Comment

This attack on John Paul’s legacy is intellectually embarrassing

Workers cover a statue of St John Paul II in Brittany (Getty Images)

His institute was built to defend marriage and the family. Why tear it down?

It’s no secret that marriage and family have been under heavy attack in Western culture for quite some time. Not intelligent attacks, mind you, but brutish ones that trade on crippled desires. No one has taken these attacks on our social nature more seriously than the Catholic Church.

It’s quite remarkable that despite her own serious struggles, the Church has managed to continually give aid to the embattled institutions of marriage and family. Just as the sexual revolution was roaring, Pope Paul VI dropped the bomb of Humanae Vitae. When most of the Catholic moral theologians were themselves becoming utilitarians more concerned to revise sexual ethics in dialogue with the sexual revolution than sexual reality, Pope John Paul II was hard at work: writing Familiaris Consortio in 1981, founding the Pontifical Institute for Marriage and Family in 1982, and almost single-handedly stemming the tide of proportionalism in fundamental moral theology with Veritatis Splendor in 1993.

Understanding all of this is crucial for appreciating why so many faithful Catholics loyal to the Holy Father have begun to express profound concern for the fate of one of those established lines of defense: the Pontifical Institute for Marriage and Family.

In 2017, Pope Francis issued a motu proprio, Summa Familiae Cura, essentially re-founding and re-naming the Pontifical Institute to accord with Amoris Laetitia. The Holy Father explicitly praised John Paul the Great’s vision which gave rise to the Institute, but said that the re-founding was important for “expanding the field of interest, both in terms of the new dimensions of the pastoral task and the ecclesial mission, as well as in the development of human sciences and the anthropological culture in such a crucial field for the culture of life.” In this way, Pope Francis hoped, the Institute would be “better known and appreciated in its fruitfulness and relevance.”

Yet expansion of a vision, or even a field of interest, does not usually entail annulling the constitution which gave birth to such a fruitful, human institution. More puzzling still is the notion that an institution which was conceived precisely to equip Catholic leaders with the metaphysical, moral, and theological understanding of marriage and family would suddenly be able to do without professors of moral theology, such as has been recently decided by the Institute, and protested by students, faculty, and alumni.

Yesterday, the Pontifical Academy for Life, which has immediate oversight over the implementation of the re-constituted institute, responded to these criticisms mainly by stating that “moral doctrine of marriage and family”, and “theological ethics of life”, remain a part of the institute’s coursework even if there are no professors of fundamental moral theology. Now I am just a simple theologian, but precisely how does one incorporate “moral doctrine” into an education without professors of moral doctrine? It’s laughable that one would consider sociology essential but moral theology a mere “pre-requisite” for a proper understanding of marriage and family.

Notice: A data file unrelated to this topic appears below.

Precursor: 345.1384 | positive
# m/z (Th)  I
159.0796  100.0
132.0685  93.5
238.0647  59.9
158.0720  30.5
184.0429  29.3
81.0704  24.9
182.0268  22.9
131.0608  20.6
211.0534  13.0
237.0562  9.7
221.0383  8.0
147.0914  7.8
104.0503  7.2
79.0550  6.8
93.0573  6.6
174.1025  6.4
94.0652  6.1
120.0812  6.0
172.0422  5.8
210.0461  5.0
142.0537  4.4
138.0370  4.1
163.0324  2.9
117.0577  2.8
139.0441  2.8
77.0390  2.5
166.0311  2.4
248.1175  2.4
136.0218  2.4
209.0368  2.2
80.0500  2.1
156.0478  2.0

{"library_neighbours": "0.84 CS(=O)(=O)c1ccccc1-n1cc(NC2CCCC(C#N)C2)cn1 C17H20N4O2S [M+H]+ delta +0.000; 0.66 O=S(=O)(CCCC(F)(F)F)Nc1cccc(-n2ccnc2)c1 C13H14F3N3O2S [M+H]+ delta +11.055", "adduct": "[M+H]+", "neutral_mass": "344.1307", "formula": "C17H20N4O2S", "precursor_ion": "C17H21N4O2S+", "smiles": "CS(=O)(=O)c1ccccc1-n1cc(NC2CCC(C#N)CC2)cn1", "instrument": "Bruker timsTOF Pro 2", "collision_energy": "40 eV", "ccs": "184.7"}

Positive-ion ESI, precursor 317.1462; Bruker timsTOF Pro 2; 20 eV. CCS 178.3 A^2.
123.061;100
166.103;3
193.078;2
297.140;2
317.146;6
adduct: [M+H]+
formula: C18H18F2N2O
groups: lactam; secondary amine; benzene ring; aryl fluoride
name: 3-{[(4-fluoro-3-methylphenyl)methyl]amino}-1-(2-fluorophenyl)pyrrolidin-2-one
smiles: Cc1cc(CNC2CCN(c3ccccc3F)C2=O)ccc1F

Of course, none of these particular puzzles were demanded by Pope Francis’ motu proprio. So from whence do such reforms come? The Institute’s Grand Chancellor, Archbishop Vincenzo Paglia, is probably the best person to answer that question. But his Institute’s statement yesterday clarified nothing. One drafter of the protest has called it a “coup d’etat,” but if it is, it is an intellectually embarrassing one.

There are two kinds of reform. One is the intelligent kind that builds on a deep understanding of an institution’s purpose, and exhibits deep familiarity with its constitution and culture. It’s the sort of reform that leads to renewal. It’s a great thing, and I would not oppose it anywhere so long as it brought out the treasures of the Faith. But there is another kind of reform – call it the boorish kind – that tears down whatever is not understood for the sake of some new thing vaguely envisioned.

Boorish reforms can live up to the very caricature of a conservative who is so ideologically set that he fails to conserve anything at all. And they can also live up to the very caricature of the dissenter who speaks sweetly of dialogue with non-Catholics one day, while undermining the Church’s teaching on marriage and family the next. Boorish reforms are not about being conservative or progressive, but are always about getting what you want rather than understanding what is most needed.

Marriage and family need the Church’s pivotal defenses now more than ever. Yet with many others, I fear the tearing down of what is not understood. To paraphrase GK Chesterton: “Don’t ever take a fence down until you know the reason it was put up.”